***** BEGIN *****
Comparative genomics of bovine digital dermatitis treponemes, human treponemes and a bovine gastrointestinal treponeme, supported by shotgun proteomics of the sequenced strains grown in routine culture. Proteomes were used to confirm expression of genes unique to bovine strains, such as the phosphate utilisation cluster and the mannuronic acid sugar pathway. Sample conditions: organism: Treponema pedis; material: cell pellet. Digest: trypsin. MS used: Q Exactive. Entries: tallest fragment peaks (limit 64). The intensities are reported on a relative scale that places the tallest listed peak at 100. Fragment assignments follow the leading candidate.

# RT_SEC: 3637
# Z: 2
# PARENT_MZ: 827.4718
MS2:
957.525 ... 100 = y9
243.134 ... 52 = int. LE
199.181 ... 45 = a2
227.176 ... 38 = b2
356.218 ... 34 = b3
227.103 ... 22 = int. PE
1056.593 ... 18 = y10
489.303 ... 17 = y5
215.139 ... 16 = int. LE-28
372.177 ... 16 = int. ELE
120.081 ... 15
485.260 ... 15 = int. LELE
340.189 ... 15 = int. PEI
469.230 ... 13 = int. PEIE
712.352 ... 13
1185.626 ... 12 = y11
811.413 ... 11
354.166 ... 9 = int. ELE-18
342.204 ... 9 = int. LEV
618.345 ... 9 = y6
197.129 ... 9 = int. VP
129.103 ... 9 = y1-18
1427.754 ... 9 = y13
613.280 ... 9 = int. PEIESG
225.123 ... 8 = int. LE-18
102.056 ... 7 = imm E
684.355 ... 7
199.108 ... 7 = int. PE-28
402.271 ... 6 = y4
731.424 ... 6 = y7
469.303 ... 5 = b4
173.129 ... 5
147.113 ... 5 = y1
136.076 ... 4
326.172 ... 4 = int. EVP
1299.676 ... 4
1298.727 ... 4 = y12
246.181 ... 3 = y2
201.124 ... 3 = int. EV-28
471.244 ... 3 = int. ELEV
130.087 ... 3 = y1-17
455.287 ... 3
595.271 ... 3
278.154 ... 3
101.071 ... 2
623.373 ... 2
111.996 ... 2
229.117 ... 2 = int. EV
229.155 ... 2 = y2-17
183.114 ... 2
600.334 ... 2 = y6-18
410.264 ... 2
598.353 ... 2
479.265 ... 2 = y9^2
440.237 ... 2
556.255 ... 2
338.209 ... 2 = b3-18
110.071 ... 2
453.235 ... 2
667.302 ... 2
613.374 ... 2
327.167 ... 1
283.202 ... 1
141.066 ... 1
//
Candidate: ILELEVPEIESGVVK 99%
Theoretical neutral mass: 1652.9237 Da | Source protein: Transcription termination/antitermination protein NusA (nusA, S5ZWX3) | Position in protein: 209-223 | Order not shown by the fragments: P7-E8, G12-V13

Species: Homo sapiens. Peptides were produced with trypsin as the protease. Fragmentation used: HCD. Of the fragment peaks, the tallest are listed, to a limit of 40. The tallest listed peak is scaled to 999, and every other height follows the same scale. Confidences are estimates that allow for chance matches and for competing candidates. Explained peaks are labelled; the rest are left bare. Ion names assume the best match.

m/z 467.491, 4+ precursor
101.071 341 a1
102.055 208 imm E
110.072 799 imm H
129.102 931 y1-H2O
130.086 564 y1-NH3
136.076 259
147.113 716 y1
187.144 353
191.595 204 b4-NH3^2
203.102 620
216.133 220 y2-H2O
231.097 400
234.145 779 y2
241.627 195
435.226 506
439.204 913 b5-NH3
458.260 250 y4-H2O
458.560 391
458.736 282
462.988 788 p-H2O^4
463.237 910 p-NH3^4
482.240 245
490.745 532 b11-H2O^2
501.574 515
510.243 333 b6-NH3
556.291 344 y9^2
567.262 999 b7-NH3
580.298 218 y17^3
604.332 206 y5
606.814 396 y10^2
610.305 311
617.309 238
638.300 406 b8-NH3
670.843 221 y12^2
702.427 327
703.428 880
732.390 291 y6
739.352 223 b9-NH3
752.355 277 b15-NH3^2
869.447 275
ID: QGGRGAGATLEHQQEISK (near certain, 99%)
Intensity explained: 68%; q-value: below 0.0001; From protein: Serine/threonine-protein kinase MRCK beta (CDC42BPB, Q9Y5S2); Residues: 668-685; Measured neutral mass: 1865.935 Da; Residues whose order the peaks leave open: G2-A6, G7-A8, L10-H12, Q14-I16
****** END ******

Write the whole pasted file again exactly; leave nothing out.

Comparative genomics of bovine digital dermatitis treponemes, human treponemes and a bovine gastrointestinal treponeme, supported by shotgun proteomics of the sequenced strains grown in routine culture. Proteomes were used to confirm expression of genes unique to bovine strains, such as the phosphate utilisation cluster and the mannuronic acid sugar pathway. Sample conditions: organism: Treponema pedis; material: cell pellet. Digest: trypsin. MS used: Q Exactive. Entries: tallest fragment peaks (limit 64). The intensities are reported on a relative scale that places the tallest listed peak at 100. Fragment assignments follow the leading candidate.

# RT_SEC: 3637
# Z: 2
# PARENT_MZ: 827.4718
MS2:
957.525 ... 100 = y9
243.134 ... 52 = int. LE
199.181 ... 45 = a2
227.176 ... 38 = b2
356.218 ... 34 = b3
227.103 ... 22 = int. PE
1056.593 ... 18 = y10
489.303 ... 17 = y5
215.139 ... 16 = int. LE-28
372.177 ... 16 = int. ELE
120.081 ... 15
485.260 ... 15 = int. LELE
340.189 ... 15 = int. PEI
469.230 ... 13 = int. PEIE
712.352 ... 13
1185.626 ... 12 = y11
811.413 ... 11
354.166 ... 9 = int. ELE-18
342.204 ... 9 = int. LEV
618.345 ... 9 = y6
197.129 ... 9 = int. VP
129.103 ... 9 = y1-18
1427.754 ... 9 = y13
613.280 ... 9 = int. PEIESG
225.123 ... 8 = int. LE-18
102.056 ... 7 = imm E
684.355 ... 7
199.108 ... 7 = int. PE-28
402.271 ... 6 = y4
731.424 ... 6 = y7
469.303 ... 5 = b4
173.129 ... 5
147.113 ... 5 = y1
136.076 ... 4
326.172 ... 4 = int. EVP
1299.676 ... 4
1298.727 ... 4 = y12
246.181 ... 3 = y2
201.124 ... 3 = int. EV-28
471.244 ... 3 = int. ELEV
130.087 ... 3 = y1-17
455.287 ... 3
595.271 ... 3
278.154 ... 3
101.071 ... 2
623.373 ... 2
111.996 ... 2
229.117 ... 2 = int. EV
229.155 ... 2 = y2-17
183.114 ... 2
600.334 ... 2 = y6-18
410.264 ... 2
598.353 ... 2
479.265 ... 2 = y9^2
440.237 ... 2
556.255 ... 2
338.209 ... 2 = b3-18
110.071 ... 2
453.235 ... 2
667.302 ... 2
613.374 ... 2
327.167 ... 1
283.202 ... 1
141.066 ... 1
//
Candidate: ILELEVPEIESGVVK 99%
Theoretical neutral mass: 1652.9237 Da | Source protein: Transcription termination/antitermination protein NusA (nusA, S5ZWX3) | Position in protein: 209-223 | Order not shown by the fragments: P7-E8, G12-V13

Species: Homo sapiens. Peptides were produced with trypsin as the protease. Fragmentation used: HCD. Of the fragment peaks, the tallest are listed, to a limit of 40. The tallest listed peak is scaled to 999, and every other height follows the same scale. Confidences are estimates that allow for chance matches and for competing candidates. Explained peaks are labelled; the rest are left bare. Ion names assume the best match.

m/z 467.491, 4+ precursor
101.071 341 a1
102.055 208 imm E
110.072 799 imm H
129.102 931 y1-H2O
130.086 564 y1-NH3
136.076 259
147.113 716 y1
187.144 353
191.595 204 b4-NH3^2
203.102 620
216.133 220 y2-H2O
231.097 400
234.145 779 y2
241.627 195
435.226 506
439.204 913 b5-NH3
458.260 250 y4-H2O
458.560 391
458.736 282
462.988 788 p-H2O^4
463.237 910 p-NH3^4
482.240 245
490.745 532 b11-H2O^2
501.574 515
510.243 333 b6-NH3
556.291 344 y9^2
567.262 999 b7-NH3
580.298 218 y17^3
604.332 206 y5
606.814 396 y10^2
610.305 311
617.309 238
638.300 406 b8-NH3
670.843 221 y12^2
702.427 327
703.428 880
732.390 291 y6
739.352 223 b9-NH3
752.355 277 b15-NH3^2
869.447 275
ID: QGGRGAGATLEHQQEISK (near certain, 99%)
Intensity explained: 68%; q-value: below 0.0001; From protein: Serine/threonine-protein kinase MRCK beta (CDC42BPB, Q9Y5S2); Residues: 668-685; Measured neutral mass: 1865.935 Da; Residues whose order the peaks leave open: G2-A6, G7-A8, L10-H12, Q14-I16